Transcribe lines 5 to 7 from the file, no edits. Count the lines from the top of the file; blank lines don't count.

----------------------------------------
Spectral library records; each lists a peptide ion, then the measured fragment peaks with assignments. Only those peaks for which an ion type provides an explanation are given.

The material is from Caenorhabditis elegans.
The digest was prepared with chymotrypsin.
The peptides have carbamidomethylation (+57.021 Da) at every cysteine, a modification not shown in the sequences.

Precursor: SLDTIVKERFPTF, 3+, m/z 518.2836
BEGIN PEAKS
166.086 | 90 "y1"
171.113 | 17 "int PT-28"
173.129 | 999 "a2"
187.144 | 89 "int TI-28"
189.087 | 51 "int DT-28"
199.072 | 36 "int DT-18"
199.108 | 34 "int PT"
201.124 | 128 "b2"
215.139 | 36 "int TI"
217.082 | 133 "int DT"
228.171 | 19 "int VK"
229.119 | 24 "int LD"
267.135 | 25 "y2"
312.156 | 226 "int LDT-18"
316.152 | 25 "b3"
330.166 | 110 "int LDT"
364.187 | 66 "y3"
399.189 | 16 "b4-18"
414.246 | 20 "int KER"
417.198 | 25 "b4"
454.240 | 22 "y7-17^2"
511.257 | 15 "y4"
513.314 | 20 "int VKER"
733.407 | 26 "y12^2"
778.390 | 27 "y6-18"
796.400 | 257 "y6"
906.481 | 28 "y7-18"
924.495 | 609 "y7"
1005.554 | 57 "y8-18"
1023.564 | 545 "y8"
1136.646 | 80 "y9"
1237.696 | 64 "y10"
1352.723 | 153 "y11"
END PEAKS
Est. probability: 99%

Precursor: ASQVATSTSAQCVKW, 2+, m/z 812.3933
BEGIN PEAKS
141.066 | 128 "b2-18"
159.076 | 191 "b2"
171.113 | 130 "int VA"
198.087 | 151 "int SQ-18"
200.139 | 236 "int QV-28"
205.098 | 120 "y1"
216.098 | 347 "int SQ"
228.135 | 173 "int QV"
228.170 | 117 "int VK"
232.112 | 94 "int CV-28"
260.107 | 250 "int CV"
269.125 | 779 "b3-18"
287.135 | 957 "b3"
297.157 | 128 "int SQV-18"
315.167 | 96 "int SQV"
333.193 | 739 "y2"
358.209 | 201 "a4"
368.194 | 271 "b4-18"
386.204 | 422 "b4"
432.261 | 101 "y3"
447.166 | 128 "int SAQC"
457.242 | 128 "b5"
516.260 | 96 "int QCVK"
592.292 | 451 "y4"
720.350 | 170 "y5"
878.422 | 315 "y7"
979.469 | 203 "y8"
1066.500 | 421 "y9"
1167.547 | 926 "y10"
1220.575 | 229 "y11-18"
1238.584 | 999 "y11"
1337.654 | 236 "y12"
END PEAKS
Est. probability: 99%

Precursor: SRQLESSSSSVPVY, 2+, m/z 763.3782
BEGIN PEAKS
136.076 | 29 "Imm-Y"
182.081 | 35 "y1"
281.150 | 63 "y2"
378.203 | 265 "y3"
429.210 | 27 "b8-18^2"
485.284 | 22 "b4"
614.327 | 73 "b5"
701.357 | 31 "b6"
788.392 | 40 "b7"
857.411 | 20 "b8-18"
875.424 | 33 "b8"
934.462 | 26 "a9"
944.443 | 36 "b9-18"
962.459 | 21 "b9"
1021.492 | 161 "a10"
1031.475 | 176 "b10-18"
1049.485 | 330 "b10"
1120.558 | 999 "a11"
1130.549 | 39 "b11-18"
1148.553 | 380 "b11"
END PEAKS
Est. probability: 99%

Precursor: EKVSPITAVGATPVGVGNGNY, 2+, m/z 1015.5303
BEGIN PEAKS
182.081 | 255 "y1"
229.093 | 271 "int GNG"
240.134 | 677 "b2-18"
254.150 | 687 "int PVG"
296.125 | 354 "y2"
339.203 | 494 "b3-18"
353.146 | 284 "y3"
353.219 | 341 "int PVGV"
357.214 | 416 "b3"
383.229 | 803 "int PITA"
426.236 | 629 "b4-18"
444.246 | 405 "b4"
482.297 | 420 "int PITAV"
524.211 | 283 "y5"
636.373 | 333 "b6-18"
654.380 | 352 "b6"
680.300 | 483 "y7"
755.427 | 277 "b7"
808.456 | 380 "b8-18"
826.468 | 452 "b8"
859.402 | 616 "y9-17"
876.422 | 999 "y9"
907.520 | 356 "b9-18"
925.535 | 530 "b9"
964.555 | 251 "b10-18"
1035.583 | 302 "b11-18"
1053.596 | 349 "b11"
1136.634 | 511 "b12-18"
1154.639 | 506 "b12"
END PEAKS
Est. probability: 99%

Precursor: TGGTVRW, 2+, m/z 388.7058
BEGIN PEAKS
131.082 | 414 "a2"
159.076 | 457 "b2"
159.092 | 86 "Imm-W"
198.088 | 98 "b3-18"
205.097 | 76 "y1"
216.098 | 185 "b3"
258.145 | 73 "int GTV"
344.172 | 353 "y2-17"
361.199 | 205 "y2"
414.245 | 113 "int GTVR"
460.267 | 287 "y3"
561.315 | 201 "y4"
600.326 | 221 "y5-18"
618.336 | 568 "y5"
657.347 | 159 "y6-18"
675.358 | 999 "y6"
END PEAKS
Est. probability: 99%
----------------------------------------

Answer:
Precursor: SLDTIVKERFPTF, 3+, m/z 518.2836
BEGIN PEAKS
166.086 | 90 "y1"